“ The same gay nonchalance pervades the whole work. Take, for example, his account of the battle of Staffarde :"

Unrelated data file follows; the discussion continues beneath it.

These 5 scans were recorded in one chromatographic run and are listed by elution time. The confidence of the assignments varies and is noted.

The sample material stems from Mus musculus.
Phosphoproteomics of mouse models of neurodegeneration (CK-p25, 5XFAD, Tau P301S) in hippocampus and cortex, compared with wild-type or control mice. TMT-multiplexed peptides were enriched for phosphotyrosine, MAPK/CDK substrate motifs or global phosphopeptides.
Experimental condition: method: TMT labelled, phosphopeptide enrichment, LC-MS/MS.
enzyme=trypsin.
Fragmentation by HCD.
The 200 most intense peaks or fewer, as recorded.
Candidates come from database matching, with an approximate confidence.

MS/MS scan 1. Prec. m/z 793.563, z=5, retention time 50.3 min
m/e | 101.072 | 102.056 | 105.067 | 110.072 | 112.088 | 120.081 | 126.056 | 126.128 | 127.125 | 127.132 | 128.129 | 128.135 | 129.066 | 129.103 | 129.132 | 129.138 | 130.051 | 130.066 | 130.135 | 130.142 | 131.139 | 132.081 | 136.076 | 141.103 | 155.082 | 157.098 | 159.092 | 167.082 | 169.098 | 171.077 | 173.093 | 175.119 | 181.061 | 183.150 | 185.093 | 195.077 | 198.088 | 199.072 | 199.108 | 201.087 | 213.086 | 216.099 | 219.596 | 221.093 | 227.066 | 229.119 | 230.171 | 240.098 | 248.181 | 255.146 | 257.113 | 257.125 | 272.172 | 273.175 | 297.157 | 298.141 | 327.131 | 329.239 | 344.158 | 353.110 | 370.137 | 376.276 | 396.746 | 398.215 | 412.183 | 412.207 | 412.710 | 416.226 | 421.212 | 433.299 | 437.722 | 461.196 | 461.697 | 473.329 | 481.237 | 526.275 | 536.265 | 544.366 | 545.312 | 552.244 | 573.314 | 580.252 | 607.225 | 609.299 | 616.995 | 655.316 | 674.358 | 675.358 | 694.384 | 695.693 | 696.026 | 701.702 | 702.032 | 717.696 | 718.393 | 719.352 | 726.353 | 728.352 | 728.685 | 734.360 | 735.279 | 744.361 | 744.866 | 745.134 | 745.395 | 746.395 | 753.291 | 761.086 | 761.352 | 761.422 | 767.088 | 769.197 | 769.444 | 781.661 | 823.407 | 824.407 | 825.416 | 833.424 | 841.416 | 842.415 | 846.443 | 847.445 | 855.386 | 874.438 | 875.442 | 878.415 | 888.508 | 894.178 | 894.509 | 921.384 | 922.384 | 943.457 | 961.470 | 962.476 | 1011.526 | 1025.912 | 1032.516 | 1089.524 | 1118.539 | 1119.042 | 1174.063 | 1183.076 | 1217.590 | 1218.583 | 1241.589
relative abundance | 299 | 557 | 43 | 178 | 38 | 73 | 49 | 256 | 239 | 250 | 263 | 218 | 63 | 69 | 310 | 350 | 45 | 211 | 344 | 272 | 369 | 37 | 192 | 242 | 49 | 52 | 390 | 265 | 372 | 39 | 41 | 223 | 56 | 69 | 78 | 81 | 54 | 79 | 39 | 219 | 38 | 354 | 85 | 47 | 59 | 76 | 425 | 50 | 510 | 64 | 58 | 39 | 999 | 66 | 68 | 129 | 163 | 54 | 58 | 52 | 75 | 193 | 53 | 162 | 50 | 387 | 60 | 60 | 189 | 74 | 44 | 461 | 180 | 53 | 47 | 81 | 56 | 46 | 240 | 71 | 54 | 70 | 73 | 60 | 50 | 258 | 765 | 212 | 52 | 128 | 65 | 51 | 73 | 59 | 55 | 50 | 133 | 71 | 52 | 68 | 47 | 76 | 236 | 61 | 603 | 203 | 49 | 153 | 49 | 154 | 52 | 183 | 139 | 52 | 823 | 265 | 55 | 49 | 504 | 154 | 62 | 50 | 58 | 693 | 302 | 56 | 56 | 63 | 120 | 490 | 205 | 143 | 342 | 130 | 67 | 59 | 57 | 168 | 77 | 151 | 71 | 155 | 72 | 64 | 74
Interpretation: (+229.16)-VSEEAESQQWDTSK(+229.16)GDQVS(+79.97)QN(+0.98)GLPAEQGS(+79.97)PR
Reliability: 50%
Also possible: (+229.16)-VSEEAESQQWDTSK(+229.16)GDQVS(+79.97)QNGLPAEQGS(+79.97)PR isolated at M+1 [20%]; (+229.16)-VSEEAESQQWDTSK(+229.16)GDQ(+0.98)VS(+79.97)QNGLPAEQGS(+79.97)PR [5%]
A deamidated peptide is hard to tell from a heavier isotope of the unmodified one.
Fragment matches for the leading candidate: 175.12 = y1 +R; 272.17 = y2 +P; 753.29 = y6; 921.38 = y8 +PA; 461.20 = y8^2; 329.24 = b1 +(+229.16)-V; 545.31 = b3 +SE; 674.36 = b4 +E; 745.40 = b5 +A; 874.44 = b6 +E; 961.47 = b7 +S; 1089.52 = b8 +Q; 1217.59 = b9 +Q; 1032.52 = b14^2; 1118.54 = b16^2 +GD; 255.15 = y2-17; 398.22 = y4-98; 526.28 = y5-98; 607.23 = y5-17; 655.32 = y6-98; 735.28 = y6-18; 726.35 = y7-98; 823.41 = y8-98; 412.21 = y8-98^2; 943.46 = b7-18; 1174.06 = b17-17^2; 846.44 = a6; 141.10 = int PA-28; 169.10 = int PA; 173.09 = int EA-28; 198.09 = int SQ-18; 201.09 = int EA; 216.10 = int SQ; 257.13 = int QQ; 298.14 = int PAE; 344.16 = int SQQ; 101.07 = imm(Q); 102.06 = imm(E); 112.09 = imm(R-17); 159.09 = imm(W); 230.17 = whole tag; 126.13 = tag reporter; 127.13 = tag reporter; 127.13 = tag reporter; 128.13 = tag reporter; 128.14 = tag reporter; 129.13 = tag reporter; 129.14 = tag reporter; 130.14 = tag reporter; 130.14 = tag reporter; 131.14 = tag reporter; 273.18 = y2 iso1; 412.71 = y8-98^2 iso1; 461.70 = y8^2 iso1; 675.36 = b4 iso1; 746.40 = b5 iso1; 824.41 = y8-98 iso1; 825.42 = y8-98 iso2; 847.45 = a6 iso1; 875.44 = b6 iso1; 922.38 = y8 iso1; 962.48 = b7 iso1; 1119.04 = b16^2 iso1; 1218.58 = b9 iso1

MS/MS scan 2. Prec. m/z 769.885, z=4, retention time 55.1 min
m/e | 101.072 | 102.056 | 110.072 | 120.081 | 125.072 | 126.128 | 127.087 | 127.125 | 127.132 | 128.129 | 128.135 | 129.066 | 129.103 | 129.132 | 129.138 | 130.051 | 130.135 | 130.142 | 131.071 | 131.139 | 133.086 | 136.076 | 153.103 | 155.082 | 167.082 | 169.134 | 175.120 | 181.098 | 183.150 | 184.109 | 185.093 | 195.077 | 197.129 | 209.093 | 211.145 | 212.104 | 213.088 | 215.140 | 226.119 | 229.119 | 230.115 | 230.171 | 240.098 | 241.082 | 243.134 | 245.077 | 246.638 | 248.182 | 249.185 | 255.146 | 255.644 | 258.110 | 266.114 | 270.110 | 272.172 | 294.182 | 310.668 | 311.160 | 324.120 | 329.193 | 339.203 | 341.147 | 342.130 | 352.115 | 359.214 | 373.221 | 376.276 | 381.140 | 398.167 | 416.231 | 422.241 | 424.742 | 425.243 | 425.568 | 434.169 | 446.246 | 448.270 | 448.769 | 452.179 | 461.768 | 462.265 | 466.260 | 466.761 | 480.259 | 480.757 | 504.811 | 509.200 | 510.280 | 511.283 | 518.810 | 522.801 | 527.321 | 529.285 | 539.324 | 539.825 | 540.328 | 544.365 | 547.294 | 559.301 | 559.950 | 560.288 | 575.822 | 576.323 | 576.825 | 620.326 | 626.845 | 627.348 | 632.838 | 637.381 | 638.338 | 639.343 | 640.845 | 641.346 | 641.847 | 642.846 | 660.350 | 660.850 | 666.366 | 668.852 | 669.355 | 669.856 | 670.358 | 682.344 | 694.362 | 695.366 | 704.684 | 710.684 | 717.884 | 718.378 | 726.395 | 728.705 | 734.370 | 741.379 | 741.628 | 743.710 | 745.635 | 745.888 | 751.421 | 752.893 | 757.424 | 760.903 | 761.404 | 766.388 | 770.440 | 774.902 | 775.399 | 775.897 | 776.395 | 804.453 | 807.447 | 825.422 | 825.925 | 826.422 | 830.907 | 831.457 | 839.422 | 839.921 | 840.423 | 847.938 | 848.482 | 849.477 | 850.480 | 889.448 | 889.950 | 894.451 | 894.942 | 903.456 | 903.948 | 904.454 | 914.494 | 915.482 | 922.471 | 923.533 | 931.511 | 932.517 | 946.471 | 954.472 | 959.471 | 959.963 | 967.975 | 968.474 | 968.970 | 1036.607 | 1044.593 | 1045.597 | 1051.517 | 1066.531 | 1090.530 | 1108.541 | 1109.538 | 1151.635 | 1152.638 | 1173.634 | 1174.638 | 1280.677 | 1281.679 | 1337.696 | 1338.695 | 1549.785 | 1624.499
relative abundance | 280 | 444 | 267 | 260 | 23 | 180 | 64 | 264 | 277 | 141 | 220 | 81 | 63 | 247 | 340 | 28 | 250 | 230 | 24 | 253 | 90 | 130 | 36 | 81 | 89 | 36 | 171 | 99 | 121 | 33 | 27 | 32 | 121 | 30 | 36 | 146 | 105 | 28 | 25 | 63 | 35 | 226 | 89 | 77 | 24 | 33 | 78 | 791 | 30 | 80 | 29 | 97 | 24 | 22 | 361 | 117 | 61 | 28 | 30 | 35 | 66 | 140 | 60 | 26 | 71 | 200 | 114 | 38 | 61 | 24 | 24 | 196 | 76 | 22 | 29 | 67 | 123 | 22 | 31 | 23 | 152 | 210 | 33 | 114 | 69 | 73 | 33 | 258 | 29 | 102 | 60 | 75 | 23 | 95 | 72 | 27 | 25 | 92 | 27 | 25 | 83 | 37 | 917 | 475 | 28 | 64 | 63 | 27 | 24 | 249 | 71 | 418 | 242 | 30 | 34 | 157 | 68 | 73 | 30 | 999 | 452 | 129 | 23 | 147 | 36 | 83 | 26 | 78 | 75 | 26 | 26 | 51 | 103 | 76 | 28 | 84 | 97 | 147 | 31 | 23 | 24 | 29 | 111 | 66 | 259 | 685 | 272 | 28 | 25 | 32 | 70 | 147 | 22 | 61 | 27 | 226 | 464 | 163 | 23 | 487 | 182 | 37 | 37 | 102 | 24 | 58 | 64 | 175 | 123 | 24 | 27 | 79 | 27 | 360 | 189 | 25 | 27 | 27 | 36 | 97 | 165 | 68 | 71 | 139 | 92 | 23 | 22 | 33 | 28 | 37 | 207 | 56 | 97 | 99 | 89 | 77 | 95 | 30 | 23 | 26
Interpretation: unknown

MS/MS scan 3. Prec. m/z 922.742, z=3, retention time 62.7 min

“ The ministers of the Emperor had promised to let me have seven thousand men, to support Victor Amadeus. I knew the slowness with which every thing is decided and ordered at Vienna ; and, eager to engage the French, whom I had never yet seen opposed to me, I went to join the Duke of Savoy at his camp of Villa Franca. - You are in good time,' said he ; 'I am just going to give battle to Catinat.'-—' Then you must take care of your movements,' said I ; ' he is an excellent general, and commands the old troops, the flower of the French infantry. Your's are new levies, and mine are not yet come up.'— What does that signify?' said the Duke ; ' I know the country better than Catinat: to-morrow I shall advance with my army to the Abbey of Staffarde. Instead of making the attack, however, we had to sustain it. The right wing, where the Duke was placed, was attacked in front. The French wing crossed marshes which were believed to be impracticable; and after having turned, and beaten ours, both their wings united, and fell upon our left, where I commanded. I made my retreat in as good order as I could ; and in the rear-guard, composed of gendarmes, and the lifeguards of Savoy, I was slightly wounded by a spent ball. I did not choose to remind my dear cousin of his presumption, or my prediction; but I endeavoured to repair matters a little, at least in point of glory; for, some time after, I had the good fortune to cut off a large detachment, which had pillaged Tivoli. It fell into an ambuscade, from which, hearing the French coming, who sung to the utmost stretch of their throats, I sallied out to fall upon them. I scolded my soldiers for treating the prisoners à la Turque. But they had been so